• Alton Park Farmers Market opens at the Bethlehem Center from 3-4 p.m. Thursday. Because of donations from the Brainerd Farmers Market, EBT food stamp customers will get food at half price.
• The Summer Literacy and Leadership Academy at the Bethlehem Center is still taking applications for students who are entering first grade to those going into eighth. The weekly fee is $15, but is waived for children who qualify for free or reduced-price lunch. Parents of children who want to attend may come by the center or call 266-1384, ext. 20.
• The Bistro @ the Beth is open 11 a.m. to 3 p.m. Monday through Friday and from noon to 4 p.m. on Sunday.
• Chattanooga Study Group Self-Improvement Center at 101 W. 38th St. will meet from 11 a.m. to 1 p.m. on Sundays.
• Eat To Live restaurant at 107 W. 38th St. is open 5:30-9 p.m. Tuesday through Thursday 5:30-10 p.m. Friday and noon-10 p.m. Saturday.
At the time HUD awarded Chattanooga a $35 million HOPE VI grant in July 2000, HUD's press release stated the grant was suppose to accomplish the following:
• Provide housing for 535 families; instead, 275 rentals and 44 homes for ownership now exist
• A new community center; never built
• A day-care center; never built
• A senior service center; never built
• A health care center; never built
• Retail space; never built
The shortcomings of a promised revitalization in Alton Park in the early 2000s may have resulted in dreams deferred, but community leaders refuse to let their hope for a thriving community be a dream denied.
"I don't believe in giving up," said the Rev. Lurone "Coach" Jennings. "Every child will read at or above grade level, and there will be economic development through job training. Even adults who have fallen through the cracks will have an opportunity."
To reach that goal, Jennings used work scholarships to hire 20 students from Howard School of Academics and Technology to staff his Summer Literacy and Leadership Academy, which begins Monday. On Thursday at 3 p.m., the Bethlehem Center in Alton Park will host its first farmers market, hoping to supply produce in a community classified as a food desert.
Jennings isn't the only community member or businessman focused on uplifting the Alton Park community.
Local Nation of Islam representative Kevin Muhammad and Nation of Islam members have opened a restaurant, a bookstore and a car wash in the neighborhood. The overall goal is to pool their money to open a grocery store by the end of the year, said Muhammad.
"We've got to set up businesses that will give hope to our people," said Muhammad. "For us it's not about the money; it's about empowering our people."
Rejuvenation of the declining neighborhood in south Chattanooga was the grandly stated goal when the federal government awarded the Chattanooga Housing Authority a $35 million Hope VI grant in 2000. The money was meant to demolish Spencer J. McCallie Homes, then the largest public housing site in the city, and build a new set of homes, the Villages at Alton Park.
The grant came with promises of bringing jobs to the community, reducing crime, increasing home ownership and developing a commercial corridor along West 38th Street and Alton Park Boulevard.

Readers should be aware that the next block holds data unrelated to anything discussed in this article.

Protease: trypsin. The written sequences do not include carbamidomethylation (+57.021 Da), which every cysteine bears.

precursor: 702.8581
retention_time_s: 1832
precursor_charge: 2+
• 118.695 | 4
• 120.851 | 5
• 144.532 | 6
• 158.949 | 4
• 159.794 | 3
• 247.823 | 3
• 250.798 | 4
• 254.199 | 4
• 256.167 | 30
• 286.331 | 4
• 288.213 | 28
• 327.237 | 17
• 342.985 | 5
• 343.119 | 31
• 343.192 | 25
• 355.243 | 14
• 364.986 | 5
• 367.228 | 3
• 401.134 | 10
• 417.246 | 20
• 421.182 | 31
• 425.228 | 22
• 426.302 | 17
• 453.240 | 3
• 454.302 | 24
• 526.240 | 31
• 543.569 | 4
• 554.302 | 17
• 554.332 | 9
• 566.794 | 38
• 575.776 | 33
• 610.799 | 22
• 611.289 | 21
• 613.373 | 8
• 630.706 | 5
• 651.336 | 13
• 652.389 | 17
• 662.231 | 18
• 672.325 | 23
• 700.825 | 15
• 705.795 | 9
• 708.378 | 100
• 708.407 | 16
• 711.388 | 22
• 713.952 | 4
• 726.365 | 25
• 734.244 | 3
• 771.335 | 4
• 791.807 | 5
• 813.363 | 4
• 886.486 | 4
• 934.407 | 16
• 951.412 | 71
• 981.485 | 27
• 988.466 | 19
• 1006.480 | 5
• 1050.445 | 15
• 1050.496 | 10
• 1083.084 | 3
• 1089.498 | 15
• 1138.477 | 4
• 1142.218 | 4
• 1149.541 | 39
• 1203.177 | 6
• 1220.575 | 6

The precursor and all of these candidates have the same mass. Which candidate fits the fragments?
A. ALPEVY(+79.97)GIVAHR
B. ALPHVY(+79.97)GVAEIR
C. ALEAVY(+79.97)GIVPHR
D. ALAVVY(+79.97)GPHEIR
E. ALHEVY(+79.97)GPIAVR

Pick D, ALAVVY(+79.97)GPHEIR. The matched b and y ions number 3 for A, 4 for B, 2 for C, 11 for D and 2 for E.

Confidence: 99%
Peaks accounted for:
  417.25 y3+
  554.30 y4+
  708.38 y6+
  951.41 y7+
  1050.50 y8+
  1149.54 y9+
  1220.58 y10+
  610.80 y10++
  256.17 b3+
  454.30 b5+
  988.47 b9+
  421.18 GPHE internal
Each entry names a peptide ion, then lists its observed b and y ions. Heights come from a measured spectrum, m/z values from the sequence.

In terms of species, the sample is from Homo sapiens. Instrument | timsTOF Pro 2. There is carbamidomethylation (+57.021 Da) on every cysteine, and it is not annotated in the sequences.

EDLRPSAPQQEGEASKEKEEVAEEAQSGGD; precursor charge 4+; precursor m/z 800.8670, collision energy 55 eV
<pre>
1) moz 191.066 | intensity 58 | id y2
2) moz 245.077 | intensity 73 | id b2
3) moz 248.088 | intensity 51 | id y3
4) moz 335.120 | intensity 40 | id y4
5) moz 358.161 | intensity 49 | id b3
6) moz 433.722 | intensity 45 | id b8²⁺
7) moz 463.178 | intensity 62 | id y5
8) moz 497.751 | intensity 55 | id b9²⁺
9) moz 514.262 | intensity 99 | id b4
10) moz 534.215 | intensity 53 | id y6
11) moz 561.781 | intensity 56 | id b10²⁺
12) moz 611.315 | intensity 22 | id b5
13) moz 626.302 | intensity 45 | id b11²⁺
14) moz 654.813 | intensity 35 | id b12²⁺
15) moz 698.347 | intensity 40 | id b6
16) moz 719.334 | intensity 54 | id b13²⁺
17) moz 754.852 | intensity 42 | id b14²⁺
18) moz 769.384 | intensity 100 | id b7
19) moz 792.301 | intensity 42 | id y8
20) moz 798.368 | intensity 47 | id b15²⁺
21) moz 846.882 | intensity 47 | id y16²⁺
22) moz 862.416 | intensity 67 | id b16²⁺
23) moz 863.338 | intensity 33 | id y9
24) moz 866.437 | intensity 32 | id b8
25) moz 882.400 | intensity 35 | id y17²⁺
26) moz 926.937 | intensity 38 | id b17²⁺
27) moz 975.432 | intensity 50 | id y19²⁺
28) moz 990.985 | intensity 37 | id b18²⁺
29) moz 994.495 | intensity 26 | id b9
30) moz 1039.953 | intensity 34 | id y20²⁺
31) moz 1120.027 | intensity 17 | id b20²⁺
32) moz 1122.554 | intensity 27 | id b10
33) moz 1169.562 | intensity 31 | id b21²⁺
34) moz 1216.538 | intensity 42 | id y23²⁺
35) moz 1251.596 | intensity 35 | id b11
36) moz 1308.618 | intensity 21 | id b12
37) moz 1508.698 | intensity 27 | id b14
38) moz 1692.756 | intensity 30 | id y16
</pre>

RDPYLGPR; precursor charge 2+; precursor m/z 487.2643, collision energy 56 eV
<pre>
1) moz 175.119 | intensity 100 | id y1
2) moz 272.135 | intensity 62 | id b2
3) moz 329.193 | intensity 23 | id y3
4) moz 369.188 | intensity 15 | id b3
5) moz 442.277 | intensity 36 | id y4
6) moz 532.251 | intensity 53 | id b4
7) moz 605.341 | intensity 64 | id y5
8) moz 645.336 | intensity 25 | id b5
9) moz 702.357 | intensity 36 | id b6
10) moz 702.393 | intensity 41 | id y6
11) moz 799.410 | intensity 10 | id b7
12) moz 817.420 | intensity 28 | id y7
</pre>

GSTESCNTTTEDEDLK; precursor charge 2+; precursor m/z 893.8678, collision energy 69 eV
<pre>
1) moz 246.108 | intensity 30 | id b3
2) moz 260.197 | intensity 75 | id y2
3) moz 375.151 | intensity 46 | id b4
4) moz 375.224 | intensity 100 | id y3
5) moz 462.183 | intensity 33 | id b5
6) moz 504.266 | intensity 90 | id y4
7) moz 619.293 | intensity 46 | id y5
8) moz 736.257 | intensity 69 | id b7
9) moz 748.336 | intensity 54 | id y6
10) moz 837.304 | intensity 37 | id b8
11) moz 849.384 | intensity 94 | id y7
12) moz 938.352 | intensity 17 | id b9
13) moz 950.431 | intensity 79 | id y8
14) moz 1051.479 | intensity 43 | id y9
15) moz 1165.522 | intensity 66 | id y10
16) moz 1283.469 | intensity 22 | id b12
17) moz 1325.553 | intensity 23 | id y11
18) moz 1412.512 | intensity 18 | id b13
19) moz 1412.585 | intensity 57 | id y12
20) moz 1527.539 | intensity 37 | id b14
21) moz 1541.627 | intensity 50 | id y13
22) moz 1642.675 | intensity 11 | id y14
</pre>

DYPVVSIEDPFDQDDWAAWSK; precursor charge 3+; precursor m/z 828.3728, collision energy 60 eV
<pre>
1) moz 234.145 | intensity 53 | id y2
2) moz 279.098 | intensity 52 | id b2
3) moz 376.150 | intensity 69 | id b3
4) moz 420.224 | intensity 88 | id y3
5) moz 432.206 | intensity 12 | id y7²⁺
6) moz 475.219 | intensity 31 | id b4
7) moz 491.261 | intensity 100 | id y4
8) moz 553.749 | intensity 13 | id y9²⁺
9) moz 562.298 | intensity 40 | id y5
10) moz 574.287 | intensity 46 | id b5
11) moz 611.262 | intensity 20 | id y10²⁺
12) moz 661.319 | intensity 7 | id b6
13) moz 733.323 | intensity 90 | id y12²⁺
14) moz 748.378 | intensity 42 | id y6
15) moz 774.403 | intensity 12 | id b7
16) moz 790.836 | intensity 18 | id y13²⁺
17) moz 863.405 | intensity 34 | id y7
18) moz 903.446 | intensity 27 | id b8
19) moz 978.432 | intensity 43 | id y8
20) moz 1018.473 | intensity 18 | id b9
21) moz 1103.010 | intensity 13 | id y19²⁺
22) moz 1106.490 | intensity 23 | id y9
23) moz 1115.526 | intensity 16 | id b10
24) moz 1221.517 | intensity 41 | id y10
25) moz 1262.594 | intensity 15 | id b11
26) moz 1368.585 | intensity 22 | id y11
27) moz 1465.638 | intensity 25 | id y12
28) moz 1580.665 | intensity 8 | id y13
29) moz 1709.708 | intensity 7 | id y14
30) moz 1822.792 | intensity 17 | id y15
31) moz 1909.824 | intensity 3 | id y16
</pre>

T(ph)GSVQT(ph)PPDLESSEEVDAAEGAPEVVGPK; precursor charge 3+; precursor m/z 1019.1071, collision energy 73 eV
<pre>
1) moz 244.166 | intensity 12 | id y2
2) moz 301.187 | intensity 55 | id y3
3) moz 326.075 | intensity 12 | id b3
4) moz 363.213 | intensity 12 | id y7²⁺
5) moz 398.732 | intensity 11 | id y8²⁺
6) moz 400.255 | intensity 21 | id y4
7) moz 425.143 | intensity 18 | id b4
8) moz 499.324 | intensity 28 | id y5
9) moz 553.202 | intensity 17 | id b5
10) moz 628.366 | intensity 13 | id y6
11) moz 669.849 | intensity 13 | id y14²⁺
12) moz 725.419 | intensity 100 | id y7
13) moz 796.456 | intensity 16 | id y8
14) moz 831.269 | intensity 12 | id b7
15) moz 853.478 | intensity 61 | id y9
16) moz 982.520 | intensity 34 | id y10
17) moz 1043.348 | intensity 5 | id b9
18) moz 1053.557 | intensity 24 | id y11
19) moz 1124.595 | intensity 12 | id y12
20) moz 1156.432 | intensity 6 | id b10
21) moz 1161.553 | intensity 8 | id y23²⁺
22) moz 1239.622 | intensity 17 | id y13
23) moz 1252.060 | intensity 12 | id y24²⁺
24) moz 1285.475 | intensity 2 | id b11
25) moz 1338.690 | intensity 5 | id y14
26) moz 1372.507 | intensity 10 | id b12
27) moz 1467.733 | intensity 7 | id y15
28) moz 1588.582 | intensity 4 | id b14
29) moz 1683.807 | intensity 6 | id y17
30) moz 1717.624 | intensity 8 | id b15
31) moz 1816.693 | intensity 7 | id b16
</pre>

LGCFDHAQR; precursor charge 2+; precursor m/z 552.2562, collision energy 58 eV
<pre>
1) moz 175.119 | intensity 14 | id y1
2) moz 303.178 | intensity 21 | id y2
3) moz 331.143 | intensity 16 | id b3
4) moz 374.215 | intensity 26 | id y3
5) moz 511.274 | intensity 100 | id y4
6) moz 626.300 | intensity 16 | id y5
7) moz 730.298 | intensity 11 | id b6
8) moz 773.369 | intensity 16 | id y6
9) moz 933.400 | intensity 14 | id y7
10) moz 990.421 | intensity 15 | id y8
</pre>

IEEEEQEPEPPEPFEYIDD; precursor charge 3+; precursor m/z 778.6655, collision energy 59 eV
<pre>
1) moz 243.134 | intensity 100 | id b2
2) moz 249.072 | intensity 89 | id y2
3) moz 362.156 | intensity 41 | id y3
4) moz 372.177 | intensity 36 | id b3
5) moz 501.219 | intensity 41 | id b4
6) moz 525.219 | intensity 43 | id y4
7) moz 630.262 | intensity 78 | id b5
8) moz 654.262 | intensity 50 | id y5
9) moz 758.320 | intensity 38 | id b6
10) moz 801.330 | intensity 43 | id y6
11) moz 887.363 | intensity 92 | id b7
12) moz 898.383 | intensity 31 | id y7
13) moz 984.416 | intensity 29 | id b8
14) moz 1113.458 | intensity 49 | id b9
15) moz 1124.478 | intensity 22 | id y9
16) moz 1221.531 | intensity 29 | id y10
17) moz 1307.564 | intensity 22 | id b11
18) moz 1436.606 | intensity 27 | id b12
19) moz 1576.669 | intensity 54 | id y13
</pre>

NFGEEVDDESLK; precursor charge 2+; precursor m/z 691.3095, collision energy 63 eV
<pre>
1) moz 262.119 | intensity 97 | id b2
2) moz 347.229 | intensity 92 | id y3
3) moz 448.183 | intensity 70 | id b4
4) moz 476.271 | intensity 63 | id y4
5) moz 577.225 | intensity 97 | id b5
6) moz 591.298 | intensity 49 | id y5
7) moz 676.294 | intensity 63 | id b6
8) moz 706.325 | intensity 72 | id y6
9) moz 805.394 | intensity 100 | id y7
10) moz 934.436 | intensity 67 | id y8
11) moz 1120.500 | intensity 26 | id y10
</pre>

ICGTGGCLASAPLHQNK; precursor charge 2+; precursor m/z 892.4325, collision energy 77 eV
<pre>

Residents had community meetings where they spent time visualizing locations for laundromats, playgrounds and banks. A U.S. Department of Housing and Urban Development news release dated July 26, 2000, said the grant would help leverage funding for a new community center, day-care center, senior service center, health care center and retail space on 38th Street.
But none of that happened.
There was supposed to have been a grocery store, a dry cleaner and a hardware store along 38th Street, but those never materialized, said Milton Jackson, a community activist who participated in the neighborhood meetings and was at former Mayor Jon Kinsey's office when HUD Secretary Andrew Cuomo called to announce that Chattanooga would receive the federal grant.
The Chattanooga Housing Authority ran out of money, said Jackson, founder of Stop Toxic Pollution, an Alton Park environmental group.
Part of the problem was about $3.5 million the housing authority had to unexpectedly spend on cleanup after discovering 78,000 tons of contaminated sand at the Spencer J. McCallie Homes site. Some housing units initially planned were cut to offset that cost.
And some of the agencies that contracted with the housing authority did not fulfill their obligations, said CHA Board Chairman Eddie Holmes. Housing officials said contractors were supposed to build some more houses but did not.
A 2000 HUD news release said the new Hope VI site would include 200 public housing rental units, 75 lease-to-purchase units, 60 affordable home ownership units, 100 market home ownership units and 100 affordable and market-rate senior units -- a total of 535 housing units.
"The [Spencer J. McCallie Homes] project was torn down and rebuilt and that's it," said Rosemary Porter, who has lived in Alton Park for 50 years.
Less than 25 percent of the people who once lived in McCallie Homes returned to the Villages at Alton Park. Now CHA officials say that Villages residents who aren't elderly or disabled must have jobs or attend school. Less than half the residents of the former McCallie Homes held a part-time job, according to news reports.
In 1999, the median income for Alton Park was less than $10,000. The median household income for the 37410 ZIP Code, which includes Alton Park, has increased to $15,942, according to ZipDataMaps, but that's still less than half of Chattanooga's median household income of $32,174.
Muhammad said his plan for community improvement in Alton Park is undeterred by broken promises.
"I'm hoping that black people will open up dollar stores, will open up grocery stores, gas stations," he said. "We can no longer depend on someone else. We have to do it ourselves."